Juno was found abandoned on California Beach in January last year by the Monetary Bay Aquarium’s Sea Otter Research and Conservation Program. No experienced adults were available to rear her causing the U.S. Fish and Wildlife Service to deem her non-releasable leading to her being approved for a move to Oregon Zoo.
At 5 months old she first met 15 year old Themla.
“They made a striking pair,” said Nicole Nicassio-Hiskey, the zoo’s senior marine animal keeper. “Juno was much smaller than she is now, with rich brown fur over her entire body, whereas Thelma’s fur has turned white around her face and neck. Thelma’s elderly for a sea otter, but she’s spry — very energetic and playful.”
While she tentatively approached Thelma for the first time she was dining on a shrimp and clam breakfast.
“She didn’t react much until Juno came over and touched her rear flipper,” Nicassio-Hiskey added. “At that point, Thelma bear-hugged her and started sniffing her all over. She held Juno tightly and swam her around the pool and under the water. We shifted them to a different pool later, and Juno tried to nurse on Thelma, which was a great sign that they were bonding.”
“I am really proud of this staff,” said curator Amy Cutting, who oversees the zoo’s North America and marine life sections. “They believed they could accommodate another otter and give this youngster a home. With no room for her in the rehabilitation program, she did not have much of a future if they had not stepped up. Of course, it is difficult to watch Thelma and her partner, Eddie, grow older, but Juno is the beginning of the next generation of otters at the Oregon Zoo. I’m just so glad that our two older otters will get some time with her.”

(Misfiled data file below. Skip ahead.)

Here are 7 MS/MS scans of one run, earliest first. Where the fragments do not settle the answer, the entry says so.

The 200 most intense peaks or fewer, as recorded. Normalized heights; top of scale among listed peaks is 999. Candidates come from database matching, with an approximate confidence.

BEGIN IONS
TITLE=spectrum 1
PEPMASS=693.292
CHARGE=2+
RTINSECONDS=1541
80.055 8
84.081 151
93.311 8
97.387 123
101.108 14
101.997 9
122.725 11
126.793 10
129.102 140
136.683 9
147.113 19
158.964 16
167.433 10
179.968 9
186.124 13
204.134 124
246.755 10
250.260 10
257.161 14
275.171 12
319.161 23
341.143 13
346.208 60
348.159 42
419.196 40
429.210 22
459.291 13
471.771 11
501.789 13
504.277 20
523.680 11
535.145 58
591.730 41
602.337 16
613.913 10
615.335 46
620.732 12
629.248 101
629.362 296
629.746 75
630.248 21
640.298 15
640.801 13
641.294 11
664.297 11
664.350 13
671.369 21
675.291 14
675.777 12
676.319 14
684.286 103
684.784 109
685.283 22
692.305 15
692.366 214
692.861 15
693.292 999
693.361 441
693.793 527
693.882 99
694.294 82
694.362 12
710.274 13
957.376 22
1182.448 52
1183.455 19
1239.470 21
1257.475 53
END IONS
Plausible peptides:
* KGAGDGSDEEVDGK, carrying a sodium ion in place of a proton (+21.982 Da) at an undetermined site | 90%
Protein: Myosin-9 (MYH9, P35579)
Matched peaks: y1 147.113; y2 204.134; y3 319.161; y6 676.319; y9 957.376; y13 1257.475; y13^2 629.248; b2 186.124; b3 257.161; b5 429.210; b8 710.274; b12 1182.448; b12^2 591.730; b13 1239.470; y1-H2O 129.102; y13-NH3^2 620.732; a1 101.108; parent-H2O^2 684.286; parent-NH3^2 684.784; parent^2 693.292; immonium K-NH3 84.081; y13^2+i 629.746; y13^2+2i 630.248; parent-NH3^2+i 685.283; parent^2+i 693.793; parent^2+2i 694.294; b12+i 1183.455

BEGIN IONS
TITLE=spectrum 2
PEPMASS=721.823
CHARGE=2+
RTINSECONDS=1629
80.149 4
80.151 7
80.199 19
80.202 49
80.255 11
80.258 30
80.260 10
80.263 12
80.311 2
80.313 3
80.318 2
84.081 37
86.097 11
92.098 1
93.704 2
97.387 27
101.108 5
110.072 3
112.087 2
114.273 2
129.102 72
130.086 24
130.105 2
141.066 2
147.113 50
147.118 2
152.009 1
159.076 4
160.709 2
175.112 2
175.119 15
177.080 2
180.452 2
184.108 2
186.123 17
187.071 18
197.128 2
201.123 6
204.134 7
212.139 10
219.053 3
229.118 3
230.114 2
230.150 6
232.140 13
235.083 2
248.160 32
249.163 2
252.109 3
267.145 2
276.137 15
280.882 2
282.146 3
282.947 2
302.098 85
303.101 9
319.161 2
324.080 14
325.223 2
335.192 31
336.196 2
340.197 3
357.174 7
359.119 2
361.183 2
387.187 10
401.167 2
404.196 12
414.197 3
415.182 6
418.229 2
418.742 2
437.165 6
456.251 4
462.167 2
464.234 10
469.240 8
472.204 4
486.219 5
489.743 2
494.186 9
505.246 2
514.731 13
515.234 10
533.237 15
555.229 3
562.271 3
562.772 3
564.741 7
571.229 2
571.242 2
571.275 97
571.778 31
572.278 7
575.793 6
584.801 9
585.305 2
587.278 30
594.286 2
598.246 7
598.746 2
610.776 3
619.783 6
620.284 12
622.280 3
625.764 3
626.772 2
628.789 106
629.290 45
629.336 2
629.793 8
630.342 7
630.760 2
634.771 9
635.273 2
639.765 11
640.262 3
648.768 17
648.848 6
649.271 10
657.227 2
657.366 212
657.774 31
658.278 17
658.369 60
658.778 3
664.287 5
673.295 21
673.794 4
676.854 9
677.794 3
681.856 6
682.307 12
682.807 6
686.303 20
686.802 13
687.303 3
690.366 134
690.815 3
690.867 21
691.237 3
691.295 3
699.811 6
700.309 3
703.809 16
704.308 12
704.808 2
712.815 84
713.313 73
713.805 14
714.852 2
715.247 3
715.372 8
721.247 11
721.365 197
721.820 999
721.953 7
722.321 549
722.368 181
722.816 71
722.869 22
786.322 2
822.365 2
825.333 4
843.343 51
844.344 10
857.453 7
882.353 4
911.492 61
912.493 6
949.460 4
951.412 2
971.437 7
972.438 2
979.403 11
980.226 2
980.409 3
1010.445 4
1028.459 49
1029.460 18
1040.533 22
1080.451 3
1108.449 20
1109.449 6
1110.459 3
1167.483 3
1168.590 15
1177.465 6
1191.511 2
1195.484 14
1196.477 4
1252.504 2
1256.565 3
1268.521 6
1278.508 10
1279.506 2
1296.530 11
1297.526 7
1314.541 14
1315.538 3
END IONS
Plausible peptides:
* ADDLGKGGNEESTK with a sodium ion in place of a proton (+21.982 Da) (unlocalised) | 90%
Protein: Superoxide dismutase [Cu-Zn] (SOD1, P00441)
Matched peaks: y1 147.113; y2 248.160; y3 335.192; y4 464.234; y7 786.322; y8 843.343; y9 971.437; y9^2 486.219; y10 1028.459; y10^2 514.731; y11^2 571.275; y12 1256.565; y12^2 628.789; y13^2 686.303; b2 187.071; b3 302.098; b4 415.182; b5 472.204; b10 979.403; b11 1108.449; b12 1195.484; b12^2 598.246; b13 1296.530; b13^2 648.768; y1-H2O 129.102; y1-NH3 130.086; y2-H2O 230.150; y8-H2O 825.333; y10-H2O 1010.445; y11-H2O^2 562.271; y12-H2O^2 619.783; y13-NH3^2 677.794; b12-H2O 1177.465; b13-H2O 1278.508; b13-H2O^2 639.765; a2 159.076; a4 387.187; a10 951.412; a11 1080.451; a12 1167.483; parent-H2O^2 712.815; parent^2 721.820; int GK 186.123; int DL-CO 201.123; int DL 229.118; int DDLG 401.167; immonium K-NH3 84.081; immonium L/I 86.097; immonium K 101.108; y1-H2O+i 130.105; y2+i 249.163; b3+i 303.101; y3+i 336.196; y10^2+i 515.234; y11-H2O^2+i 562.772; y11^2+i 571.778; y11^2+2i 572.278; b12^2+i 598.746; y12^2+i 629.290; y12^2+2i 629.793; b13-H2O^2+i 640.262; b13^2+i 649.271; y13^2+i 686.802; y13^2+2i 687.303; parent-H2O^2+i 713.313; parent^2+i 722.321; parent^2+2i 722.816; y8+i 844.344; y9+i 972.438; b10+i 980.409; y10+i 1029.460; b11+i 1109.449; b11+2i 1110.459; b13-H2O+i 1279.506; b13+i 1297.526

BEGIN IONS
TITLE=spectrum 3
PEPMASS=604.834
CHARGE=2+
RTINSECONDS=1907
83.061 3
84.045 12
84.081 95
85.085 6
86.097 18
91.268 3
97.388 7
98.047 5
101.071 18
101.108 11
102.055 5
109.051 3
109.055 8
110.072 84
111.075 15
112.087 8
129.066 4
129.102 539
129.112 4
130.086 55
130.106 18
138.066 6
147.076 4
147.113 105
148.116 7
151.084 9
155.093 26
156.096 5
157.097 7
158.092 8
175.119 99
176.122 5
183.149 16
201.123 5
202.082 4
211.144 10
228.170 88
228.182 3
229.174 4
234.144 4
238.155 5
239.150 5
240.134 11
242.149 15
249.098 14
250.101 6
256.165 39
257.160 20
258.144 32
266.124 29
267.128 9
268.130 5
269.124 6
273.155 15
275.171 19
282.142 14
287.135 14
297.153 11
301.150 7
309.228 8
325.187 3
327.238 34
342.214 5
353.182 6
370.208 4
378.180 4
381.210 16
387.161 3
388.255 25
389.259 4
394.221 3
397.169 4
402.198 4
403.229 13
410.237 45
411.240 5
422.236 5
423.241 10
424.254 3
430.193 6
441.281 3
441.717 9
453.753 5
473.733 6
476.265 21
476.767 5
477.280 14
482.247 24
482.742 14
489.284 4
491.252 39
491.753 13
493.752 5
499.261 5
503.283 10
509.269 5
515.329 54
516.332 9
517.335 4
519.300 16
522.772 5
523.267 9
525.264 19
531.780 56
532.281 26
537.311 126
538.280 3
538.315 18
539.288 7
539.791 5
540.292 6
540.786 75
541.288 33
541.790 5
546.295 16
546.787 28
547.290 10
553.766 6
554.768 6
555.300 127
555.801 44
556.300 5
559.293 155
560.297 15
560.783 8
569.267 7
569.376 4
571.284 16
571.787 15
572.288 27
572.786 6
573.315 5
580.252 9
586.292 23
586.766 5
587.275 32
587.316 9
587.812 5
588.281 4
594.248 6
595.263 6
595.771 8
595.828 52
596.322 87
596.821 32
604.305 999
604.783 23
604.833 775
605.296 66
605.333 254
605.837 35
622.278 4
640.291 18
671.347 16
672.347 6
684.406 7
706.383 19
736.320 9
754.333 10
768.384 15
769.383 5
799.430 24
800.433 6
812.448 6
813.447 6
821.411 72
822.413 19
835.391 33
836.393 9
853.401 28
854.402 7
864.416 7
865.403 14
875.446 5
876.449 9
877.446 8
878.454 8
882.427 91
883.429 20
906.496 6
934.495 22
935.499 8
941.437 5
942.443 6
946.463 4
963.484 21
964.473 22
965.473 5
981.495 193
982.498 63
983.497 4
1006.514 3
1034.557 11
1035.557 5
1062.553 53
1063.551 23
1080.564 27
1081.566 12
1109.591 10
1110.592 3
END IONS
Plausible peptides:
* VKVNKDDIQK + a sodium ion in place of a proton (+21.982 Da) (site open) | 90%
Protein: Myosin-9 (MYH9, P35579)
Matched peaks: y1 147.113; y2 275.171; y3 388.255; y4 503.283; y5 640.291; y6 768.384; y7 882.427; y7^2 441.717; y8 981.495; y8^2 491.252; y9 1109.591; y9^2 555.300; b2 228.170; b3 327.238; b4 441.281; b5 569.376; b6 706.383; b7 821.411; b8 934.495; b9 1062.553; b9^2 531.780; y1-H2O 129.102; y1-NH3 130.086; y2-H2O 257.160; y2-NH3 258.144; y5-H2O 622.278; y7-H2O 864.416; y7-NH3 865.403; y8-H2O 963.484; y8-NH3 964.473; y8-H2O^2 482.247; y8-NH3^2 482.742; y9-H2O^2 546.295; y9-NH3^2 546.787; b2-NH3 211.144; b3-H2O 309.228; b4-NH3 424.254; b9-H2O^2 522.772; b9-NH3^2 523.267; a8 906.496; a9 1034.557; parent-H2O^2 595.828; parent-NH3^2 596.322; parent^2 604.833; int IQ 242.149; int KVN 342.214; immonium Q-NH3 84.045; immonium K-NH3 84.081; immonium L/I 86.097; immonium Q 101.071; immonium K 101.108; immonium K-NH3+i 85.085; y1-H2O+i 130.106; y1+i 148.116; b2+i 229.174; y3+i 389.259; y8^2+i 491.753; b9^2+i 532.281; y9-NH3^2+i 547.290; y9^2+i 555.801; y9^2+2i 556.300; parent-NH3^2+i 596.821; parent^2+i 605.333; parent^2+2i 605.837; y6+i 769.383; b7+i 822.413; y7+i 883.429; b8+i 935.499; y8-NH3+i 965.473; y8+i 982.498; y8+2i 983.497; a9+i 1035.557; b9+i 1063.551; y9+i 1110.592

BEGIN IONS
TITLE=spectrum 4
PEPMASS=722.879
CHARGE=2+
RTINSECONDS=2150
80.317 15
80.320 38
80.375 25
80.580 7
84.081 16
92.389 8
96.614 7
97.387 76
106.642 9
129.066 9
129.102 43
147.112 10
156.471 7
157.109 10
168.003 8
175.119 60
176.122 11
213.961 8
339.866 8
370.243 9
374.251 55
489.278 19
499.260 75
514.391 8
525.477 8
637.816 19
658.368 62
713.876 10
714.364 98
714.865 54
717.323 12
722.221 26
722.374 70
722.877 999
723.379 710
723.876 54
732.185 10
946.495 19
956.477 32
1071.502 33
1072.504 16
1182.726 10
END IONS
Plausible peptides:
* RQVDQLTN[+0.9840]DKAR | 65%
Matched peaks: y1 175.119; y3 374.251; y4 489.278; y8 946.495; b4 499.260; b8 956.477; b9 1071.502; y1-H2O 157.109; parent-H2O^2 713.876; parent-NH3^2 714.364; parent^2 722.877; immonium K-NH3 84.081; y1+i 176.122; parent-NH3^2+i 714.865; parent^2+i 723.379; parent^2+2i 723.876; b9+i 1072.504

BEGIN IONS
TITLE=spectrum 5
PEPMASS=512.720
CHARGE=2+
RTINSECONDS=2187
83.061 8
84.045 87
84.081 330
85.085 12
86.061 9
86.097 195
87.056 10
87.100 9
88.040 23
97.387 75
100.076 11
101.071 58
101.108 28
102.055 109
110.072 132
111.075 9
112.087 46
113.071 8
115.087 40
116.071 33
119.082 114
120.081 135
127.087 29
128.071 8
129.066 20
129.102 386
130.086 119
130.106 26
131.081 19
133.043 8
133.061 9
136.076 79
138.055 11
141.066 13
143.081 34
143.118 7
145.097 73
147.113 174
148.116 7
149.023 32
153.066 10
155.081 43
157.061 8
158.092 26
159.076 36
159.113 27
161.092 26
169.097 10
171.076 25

Thelma and partner Eddie were part of a 2012 Oregonian article highlighting how keepers and veterinary staff car for animals who are getting a bit long in the tooth. Eddie became famous in 2013 when he starred in this video where he dunks a basketball. While this may look fun it is actually therapy for his arthritic elbow joints.
The pair have called Oregon home since 2000. They were both rescued along the coast of California in 1998 after being abandoned as pups. Initially they were undergoing rehabilitation but were deemed non-releasable by the U.S. Fish and Wildlife Service who loaned them to the Oregon Zoo.
Sea Otters are an endangered species which could once be found across the Pacific from Japan to California. Aggressive fur-trapping campaigns in the late 1800s and early 1900s saw numbers reduce from 150,000 to 300,000 to 2,000 in 1911.
While protected from trapping these otters are still facing threats such as oils spills, fishing nets and infectious diseases. It is thought that in the past 30 years 50 percent of otters have disappeared.
Photo Credit: Oregon Zoo